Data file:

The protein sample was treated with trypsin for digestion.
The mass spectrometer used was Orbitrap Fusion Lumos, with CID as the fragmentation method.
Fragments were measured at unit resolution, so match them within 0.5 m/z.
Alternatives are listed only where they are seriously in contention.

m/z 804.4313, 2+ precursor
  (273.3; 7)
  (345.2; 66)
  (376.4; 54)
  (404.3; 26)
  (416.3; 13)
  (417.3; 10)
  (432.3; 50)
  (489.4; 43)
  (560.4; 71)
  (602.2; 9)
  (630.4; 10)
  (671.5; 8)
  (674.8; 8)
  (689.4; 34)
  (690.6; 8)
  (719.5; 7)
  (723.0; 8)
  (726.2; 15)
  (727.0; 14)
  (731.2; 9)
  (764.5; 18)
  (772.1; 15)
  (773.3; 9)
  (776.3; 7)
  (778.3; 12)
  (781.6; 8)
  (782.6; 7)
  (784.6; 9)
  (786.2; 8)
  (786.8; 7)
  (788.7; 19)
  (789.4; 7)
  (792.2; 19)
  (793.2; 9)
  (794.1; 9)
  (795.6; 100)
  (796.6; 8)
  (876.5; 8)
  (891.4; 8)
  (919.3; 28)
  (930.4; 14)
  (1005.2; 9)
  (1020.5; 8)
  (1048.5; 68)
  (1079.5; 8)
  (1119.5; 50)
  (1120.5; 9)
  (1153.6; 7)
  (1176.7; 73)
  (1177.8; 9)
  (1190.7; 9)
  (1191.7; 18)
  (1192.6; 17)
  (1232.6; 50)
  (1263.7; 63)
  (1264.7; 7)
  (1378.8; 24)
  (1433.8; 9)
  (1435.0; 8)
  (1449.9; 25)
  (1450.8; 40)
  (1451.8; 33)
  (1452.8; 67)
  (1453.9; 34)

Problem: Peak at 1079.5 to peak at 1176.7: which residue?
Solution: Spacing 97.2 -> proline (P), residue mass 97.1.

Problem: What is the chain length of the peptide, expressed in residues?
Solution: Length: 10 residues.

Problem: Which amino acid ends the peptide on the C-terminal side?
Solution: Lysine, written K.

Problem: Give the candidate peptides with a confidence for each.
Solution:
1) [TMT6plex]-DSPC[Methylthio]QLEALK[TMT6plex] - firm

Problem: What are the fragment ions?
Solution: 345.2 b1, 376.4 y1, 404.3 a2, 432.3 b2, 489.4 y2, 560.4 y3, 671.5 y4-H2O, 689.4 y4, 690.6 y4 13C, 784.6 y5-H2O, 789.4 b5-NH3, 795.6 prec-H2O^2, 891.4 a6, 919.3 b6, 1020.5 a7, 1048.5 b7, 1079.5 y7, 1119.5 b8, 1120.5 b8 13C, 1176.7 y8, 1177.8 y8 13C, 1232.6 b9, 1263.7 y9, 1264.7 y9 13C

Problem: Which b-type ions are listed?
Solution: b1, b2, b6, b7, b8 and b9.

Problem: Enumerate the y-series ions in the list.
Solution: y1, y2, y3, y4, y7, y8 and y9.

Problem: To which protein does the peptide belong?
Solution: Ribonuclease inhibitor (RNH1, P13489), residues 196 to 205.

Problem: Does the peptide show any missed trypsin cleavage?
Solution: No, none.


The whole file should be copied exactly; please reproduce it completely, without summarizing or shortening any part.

The protein sample was treated with trypsin for digestion.
The mass spectrometer used was Orbitrap Fusion Lumos, with CID as the fragmentation method.
Fragments were measured at unit resolution, so match them within 0.5 m/z.
Alternatives are listed only where they are seriously in contention.

m/z 804.4313, 2+ precursor
  (273.3; 7)
  (345.2; 66)
  (376.4; 54)
  (404.3; 26)
  (416.3; 13)
  (417.3; 10)
  (432.3; 50)
  (489.4; 43)
  (560.4; 71)
  (602.2; 9)
  (630.4; 10)
  (671.5; 8)
  (674.8; 8)
  (689.4; 34)
  (690.6; 8)
  (719.5; 7)
  (723.0; 8)
  (726.2; 15)
  (727.0; 14)
  (731.2; 9)
  (764.5; 18)
  (772.1; 15)
  (773.3; 9)
  (776.3; 7)
  (778.3; 12)
  (781.6; 8)
  (782.6; 7)
  (784.6; 9)
  (786.2; 8)
  (786.8; 7)
  (788.7; 19)
  (789.4; 7)
  (792.2; 19)
  (793.2; 9)
  (794.1; 9)
  (795.6; 100)
  (796.6; 8)
  (876.5; 8)
  (891.4; 8)
  (919.3; 28)
  (930.4; 14)
  (1005.2; 9)
  (1020.5; 8)
  (1048.5; 68)
  (1079.5; 8)
  (1119.5; 50)
  (1120.5; 9)
  (1153.6; 7)
  (1176.7; 73)
  (1177.8; 9)
  (1190.7; 9)
  (1191.7; 18)
  (1192.6; 17)
  (1232.6; 50)
  (1263.7; 63)
  (1264.7; 7)
  (1378.8; 24)
  (1433.8; 9)
  (1435.0; 8)
  (1449.9; 25)
  (1450.8; 40)
  (1451.8; 33)
  (1452.8; 67)
  (1453.9; 34)

Problem: Peak at 1079.5 to peak at 1176.7: which residue?
Solution: Spacing 97.2 -> proline (P), residue mass 97.1.

Problem: What is the chain length of the peptide, expressed in residues?
Solution: Length: 10 residues.

Problem: Which amino acid ends the peptide on the C-terminal side?
Solution: Lysine, written K.

Problem: Give the candidate peptides with a confidence for each.
Solution:
1) [TMT6plex]-DSPC[Methylthio]QLEALK[TMT6plex] - firm

Problem: What are the fragment ions?
Solution: 345.2 b1, 376.4 y1, 404.3 a2, 432.3 b2, 489.4 y2, 560.4 y3, 671.5 y4-H2O, 689.4 y4, 690.6 y4 13C, 784.6 y5-H2O, 789.4 b5-NH3, 795.6 prec-H2O^2, 891.4 a6, 919.3 b6, 1020.5 a7, 1048.5 b7, 1079.5 y7, 1119.5 b8, 1120.5 b8 13C, 1176.7 y8, 1177.8 y8 13C, 1232.6 b9, 1263.7 y9, 1264.7 y9 13C

Problem: Which b-type ions are listed?
Solution: b1, b2, b6, b7, b8 and b9.

Problem: Enumerate the y-series ions in the list.
Solution: y1, y2, y3, y4, y7, y8 and y9.

Problem: To which protein does the peptide belong?
Solution: Ribonuclease inhibitor (RNH1, P13489), residues 196 to 205.

Problem: Does the peptide show any missed trypsin cleavage?
Solution: No, none.